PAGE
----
Recently when I've been traveling, I realized that I've made mistakes in some of the countries that I've visited. I used to tell people that I was primarily a travel photographer but maybe what I meant was that I was a landscape photographer. I look back at my trip to Iceland and while it was amazing, I feel like I missed so much. Maybe that was because it was the dead of winter, and people weren't hanging around outside like they would during the summer. But maybe not. I was there during the New Year and the entire population of Reykjavik jammed the streets on the 31st, swigging champagne straight from the bottle and launching off more fireworks than I have ever seen before, exploding in the sky all at once.
In addition to not making images of the Icelandic people, I didn't make any images of the food, the places where I stayed, or any animals other than the horses. And even there, I didn't have the right sort of lens with me for making good horse images. The telephoto I used was a bit wonky, and the 70-300 focal length was too long. The ultra-wide Tokina 11-16 f2.8 lens that I then ended up using - perfect for landscapes and aurora borealis - distorted all of my equine images. They have big heads and short, stubby legs. While the magic of photographing those friendly, furry ponies won't soon dissipate, and I'll love those images always, I itch to go back to Iceland and try again, with a different goal (and better gear).
I was discussing this with friends of mine who have been to Iceland several times and they gently reminded me that Iceland really is all about the landscapes. I shouldn't be disappointed with making the images that almost feel now like the easy, obvious beginner sort. That was the candy that was offered and I gobbled it up. I was bemoaning to them that my glorious Jökulsárlón lagoon and black sand ice beach images, which originally knocked my wool compression socks right off my happy feet, were exactly the same as everyone else's. Somehow, that makes them feel less in my eyes...like a song that's been played so many times it plummets from Ooh, I love this one! to eye-rolling disdain.
My friends reminded me that Iceland was not a technically easy trip. We had 70mph winds the night we photographed the aurora borealis on the Snæfellsnes Peninsula. We were cloaked in layers of wool, down, polar fleece and Gore-Tex plus 3 pairs of socks, waterproof boots and micro-spikes. There were times when I wasn't able to get warm for hours after we had returned to our guest house. It really wasn't an easy trip and maybe I should give myself a break for making the easy, obvious images.
This revisionist thinking has gradually changed what images I choose to make when I travel. I've decided I don't want to be the sort of travel photographer who only makes landscapes. I want to be a travel and lifestyle photographer. Landscapes, for all their beauty, don't tell the whole story as I want to share it. For other photographers - perhaps those who are more skilled at the craft than I am - landscapes might evoke exactly the right story or sentiment. For me, for now, they do not.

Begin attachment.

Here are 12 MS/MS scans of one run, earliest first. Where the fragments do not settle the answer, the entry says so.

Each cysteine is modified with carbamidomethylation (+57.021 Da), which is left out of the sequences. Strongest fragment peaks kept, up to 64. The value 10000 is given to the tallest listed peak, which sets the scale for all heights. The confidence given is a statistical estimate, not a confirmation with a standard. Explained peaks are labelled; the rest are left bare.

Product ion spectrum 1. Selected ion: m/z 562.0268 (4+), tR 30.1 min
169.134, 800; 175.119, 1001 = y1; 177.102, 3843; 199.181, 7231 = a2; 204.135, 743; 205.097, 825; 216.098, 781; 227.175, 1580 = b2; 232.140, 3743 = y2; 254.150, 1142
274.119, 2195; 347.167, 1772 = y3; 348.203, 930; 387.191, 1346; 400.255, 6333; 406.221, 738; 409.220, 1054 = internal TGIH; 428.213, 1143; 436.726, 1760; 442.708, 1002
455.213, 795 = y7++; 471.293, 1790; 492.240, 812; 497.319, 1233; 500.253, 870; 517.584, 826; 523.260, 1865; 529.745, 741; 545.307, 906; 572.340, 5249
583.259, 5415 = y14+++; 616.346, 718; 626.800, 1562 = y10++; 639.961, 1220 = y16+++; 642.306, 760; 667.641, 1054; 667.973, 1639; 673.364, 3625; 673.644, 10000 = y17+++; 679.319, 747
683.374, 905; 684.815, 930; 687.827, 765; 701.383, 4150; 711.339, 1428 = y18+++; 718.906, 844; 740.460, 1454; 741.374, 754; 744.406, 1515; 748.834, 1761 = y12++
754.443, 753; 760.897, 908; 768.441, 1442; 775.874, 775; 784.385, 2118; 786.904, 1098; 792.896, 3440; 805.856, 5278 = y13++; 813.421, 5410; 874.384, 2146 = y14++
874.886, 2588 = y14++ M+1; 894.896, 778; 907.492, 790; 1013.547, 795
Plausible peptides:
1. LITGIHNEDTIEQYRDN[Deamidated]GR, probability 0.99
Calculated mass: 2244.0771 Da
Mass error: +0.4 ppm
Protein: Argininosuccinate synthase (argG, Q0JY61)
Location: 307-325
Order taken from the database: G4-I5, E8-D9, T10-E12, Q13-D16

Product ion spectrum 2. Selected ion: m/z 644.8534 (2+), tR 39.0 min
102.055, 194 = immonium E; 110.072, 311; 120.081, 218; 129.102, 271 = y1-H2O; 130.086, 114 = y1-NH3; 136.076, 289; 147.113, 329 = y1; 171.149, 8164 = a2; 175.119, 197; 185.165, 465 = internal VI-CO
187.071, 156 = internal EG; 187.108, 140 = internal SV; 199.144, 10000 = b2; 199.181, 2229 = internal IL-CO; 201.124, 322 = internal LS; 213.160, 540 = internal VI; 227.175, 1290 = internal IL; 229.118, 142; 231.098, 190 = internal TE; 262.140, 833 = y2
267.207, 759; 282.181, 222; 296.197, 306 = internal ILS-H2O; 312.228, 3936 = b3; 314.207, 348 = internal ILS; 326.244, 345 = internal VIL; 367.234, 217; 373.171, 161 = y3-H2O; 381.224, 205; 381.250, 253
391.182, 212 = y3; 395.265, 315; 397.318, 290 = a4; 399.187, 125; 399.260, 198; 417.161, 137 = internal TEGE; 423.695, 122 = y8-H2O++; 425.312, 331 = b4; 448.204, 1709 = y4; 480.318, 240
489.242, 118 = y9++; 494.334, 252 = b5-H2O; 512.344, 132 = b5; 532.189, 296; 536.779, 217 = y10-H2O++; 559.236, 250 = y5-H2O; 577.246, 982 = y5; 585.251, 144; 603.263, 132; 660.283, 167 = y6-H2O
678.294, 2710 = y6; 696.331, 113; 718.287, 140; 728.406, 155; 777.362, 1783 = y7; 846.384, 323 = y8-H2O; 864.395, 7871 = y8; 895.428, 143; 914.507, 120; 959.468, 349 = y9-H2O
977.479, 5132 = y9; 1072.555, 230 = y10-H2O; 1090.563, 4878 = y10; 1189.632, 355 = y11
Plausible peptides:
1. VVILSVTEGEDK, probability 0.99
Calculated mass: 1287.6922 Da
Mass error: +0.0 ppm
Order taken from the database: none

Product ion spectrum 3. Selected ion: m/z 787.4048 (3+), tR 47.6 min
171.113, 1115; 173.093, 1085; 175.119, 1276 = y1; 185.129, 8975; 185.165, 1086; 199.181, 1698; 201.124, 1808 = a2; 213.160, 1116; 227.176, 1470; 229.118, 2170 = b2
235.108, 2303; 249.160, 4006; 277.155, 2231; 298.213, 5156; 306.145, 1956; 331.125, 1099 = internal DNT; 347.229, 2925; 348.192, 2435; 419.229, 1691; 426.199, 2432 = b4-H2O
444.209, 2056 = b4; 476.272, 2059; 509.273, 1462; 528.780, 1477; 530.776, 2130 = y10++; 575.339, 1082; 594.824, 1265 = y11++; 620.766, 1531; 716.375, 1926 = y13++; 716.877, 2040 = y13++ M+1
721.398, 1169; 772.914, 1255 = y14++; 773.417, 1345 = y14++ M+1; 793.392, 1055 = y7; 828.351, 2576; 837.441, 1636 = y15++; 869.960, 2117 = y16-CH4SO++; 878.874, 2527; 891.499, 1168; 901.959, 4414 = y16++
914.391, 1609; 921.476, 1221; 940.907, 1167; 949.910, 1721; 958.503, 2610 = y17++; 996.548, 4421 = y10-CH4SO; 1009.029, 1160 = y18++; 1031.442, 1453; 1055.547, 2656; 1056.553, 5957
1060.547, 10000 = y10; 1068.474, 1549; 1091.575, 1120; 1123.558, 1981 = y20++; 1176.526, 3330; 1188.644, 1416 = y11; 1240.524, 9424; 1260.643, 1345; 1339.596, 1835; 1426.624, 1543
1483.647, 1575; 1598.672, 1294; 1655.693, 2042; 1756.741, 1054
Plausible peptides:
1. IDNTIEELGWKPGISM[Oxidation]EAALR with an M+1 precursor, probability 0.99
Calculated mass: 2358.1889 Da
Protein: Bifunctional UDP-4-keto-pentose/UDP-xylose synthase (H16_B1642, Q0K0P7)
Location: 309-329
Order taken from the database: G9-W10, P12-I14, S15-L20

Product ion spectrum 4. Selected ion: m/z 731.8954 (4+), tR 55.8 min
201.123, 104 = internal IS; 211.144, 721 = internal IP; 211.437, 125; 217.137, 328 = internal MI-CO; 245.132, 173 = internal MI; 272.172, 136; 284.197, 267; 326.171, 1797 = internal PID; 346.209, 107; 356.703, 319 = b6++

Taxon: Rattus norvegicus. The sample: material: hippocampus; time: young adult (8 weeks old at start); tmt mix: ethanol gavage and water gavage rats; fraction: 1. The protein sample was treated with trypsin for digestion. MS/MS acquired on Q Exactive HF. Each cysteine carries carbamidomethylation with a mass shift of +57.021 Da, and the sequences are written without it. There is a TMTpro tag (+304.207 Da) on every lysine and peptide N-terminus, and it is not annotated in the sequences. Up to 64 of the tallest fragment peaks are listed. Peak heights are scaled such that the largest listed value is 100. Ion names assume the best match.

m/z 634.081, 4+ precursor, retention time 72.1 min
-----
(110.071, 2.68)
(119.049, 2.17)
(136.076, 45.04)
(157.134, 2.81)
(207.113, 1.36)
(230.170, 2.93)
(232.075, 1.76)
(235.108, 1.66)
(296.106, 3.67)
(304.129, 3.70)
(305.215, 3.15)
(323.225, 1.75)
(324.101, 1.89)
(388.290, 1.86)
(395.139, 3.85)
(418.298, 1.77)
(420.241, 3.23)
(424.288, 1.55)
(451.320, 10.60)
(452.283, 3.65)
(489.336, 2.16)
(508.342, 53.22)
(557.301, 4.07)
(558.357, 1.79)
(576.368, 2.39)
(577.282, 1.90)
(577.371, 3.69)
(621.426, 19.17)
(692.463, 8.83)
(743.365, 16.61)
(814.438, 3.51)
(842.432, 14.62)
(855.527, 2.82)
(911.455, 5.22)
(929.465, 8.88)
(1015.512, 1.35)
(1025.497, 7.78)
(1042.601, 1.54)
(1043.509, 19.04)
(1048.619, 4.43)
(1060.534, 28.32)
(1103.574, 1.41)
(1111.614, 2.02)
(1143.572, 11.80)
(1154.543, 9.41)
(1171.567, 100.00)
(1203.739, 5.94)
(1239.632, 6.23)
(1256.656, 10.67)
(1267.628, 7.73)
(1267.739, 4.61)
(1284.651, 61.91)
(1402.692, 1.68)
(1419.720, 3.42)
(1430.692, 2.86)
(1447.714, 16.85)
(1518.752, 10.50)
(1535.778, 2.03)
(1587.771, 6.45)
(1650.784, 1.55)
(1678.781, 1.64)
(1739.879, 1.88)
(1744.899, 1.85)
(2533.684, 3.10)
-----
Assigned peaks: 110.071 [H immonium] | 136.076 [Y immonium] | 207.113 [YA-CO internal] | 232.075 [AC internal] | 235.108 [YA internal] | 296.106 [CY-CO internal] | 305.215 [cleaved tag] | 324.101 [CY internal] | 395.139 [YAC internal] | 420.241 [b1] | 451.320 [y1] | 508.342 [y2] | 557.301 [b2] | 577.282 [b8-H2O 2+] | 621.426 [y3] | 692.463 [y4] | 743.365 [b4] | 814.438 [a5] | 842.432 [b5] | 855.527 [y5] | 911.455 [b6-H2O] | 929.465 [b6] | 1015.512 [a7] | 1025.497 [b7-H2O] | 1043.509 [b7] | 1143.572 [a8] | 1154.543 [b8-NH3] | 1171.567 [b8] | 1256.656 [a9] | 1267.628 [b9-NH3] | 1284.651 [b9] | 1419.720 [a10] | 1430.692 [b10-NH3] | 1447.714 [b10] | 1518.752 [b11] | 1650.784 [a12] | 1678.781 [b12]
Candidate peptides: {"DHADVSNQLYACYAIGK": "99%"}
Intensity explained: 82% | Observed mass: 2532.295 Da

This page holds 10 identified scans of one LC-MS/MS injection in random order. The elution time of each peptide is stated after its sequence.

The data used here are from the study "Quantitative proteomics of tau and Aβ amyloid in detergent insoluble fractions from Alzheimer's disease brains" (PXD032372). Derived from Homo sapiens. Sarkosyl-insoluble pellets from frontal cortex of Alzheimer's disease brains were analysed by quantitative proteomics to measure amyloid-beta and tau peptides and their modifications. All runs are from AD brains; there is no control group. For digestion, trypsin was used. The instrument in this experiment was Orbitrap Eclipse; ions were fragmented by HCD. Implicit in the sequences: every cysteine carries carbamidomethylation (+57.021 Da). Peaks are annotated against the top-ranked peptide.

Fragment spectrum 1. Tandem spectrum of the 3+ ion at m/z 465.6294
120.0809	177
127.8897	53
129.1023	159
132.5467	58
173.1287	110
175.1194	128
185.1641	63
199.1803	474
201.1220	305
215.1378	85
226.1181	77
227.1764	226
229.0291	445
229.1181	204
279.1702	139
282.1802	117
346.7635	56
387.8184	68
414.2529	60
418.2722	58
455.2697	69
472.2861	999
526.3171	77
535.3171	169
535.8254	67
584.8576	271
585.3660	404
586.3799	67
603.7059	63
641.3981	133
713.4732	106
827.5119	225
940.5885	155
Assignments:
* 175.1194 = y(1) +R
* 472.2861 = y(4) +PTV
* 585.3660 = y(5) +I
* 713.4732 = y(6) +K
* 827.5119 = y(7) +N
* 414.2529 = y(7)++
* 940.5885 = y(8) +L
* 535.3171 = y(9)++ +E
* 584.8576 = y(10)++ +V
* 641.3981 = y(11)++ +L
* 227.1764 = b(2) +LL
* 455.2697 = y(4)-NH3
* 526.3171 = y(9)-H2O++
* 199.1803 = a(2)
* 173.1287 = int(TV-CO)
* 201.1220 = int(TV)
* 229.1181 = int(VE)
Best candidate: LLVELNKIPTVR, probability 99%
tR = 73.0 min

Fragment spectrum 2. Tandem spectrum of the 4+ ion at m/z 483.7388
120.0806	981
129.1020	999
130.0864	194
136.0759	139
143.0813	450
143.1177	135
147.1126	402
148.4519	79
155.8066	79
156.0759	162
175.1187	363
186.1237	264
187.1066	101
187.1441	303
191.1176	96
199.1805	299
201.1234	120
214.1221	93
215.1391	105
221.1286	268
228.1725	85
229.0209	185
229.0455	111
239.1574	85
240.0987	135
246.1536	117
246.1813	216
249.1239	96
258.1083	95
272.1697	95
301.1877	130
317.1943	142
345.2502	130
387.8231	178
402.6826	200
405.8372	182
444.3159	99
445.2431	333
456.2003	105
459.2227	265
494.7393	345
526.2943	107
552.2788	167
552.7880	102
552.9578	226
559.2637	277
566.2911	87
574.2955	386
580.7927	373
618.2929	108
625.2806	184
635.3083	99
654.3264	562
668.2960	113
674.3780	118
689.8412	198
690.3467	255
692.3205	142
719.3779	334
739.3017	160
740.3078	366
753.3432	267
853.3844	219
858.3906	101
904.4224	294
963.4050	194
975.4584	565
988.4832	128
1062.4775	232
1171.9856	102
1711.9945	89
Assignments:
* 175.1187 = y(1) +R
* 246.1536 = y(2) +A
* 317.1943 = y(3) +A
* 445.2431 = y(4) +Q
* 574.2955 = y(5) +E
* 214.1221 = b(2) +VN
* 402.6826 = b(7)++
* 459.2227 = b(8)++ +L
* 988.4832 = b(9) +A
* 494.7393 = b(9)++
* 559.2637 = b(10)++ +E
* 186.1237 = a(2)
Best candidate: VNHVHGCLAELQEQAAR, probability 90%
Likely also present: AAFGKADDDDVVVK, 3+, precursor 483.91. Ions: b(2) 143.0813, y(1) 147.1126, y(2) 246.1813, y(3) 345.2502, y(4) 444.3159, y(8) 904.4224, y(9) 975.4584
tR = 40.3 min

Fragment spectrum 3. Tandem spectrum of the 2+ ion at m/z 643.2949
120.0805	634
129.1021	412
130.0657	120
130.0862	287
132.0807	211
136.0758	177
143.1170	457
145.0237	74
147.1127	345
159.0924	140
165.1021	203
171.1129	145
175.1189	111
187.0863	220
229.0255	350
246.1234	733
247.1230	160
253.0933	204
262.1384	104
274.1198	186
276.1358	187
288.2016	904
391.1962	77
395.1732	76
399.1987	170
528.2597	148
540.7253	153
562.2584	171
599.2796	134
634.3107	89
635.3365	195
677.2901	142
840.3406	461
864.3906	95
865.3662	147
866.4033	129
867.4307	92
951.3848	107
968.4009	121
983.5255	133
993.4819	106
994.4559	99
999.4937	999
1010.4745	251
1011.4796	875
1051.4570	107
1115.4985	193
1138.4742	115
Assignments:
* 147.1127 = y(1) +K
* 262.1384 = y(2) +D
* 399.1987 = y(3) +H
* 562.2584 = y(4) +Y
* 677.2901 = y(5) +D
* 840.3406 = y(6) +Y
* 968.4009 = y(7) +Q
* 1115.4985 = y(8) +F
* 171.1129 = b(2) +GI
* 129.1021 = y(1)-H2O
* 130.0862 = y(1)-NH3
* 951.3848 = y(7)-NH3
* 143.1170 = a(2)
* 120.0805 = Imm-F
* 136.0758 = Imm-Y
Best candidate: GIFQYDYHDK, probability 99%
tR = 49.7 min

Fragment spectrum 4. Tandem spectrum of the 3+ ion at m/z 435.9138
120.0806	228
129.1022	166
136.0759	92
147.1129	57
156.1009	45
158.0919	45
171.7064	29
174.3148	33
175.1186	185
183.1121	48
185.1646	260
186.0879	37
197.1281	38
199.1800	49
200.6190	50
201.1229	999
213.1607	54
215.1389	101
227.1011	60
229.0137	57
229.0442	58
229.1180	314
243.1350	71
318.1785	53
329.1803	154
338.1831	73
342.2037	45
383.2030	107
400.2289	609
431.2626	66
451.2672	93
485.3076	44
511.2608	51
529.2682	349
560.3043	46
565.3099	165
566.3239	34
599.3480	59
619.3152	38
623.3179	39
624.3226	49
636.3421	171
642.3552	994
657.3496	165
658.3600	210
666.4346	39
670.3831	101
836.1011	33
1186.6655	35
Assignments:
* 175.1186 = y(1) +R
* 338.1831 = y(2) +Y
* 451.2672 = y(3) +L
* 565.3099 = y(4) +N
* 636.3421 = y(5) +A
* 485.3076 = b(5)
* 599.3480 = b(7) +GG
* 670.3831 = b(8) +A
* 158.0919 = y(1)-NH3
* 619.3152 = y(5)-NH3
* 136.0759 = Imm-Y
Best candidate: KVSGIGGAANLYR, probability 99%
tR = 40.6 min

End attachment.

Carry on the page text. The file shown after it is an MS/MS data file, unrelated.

And thus, I have a problem. I need to throw away the idea that the "best" photographers specialize in a niche, and become known for superlative images within that narrow band. I need to learn to make compelling images of food, architecture, animals and people, which brings us to the black and white images scattered throughout this post.
I've traveled to Italy many times - a dozen trips, I think, since the first one in 2007. I often say that if the day comes where I decide to become an ex-pat, I'll live in Italy. In my most recent travels there, I've been shooting more broadly, in an effort to create story-telling images. Part of that effort has been street photography, mostly black and white. Some of these images actually date as far back as 2013. I never shared many of these because I didn't really know what I was making, what they meant, or if they were "good." Now I'm more confident about all that, and I'm not really worried if no one but me thinks they're "good." Looking at them flies me straight back to Tuscany without any sort of trans-Atlantic flight.
Thinking about trying street photography? Here are a few tips and resources:
- The masters. Henri Cartier-Bresson, Walker Evans and Robert Frank.
- Contemporary street photographers. Valerie Jardin, Marie Laigneau, Eric Kim, Zack Arias and Chuck Jines.
- Key decisions to make before you set out:
- Camera. I use an Olympus mirrorless or 5DIII.
- Lens. Prime or Zoom? I use a zoom in the 24-70 range.
- Shooting mode. I use aperture priority and autofocus but manage my white balance and ISO, both of which I set when I start to shoot, and don't change again until I take a break, or until my location/light changes drastically.
- Other choices. Do you capture the decisive moment with one click? Or use burst mode to ensure you don't miss it? Do you shoot quickly and barely break stride? Or do you find the location and wait for the moment?
- Monochrome or color? You can change this in post but I visualize most of my street images in black and white. (If color moves you, check out William Eggelston's dye-transfer color images.)
- Learn to see key elements in street photography. Emotion, layers, frames, reflections, shadows, silhouettes, contrast, juxtaposition, pattern, repetition, symmetry.
What's up next? More stories and images about Tuscany including Florence, the Chianti region, Lucca and Gallicano.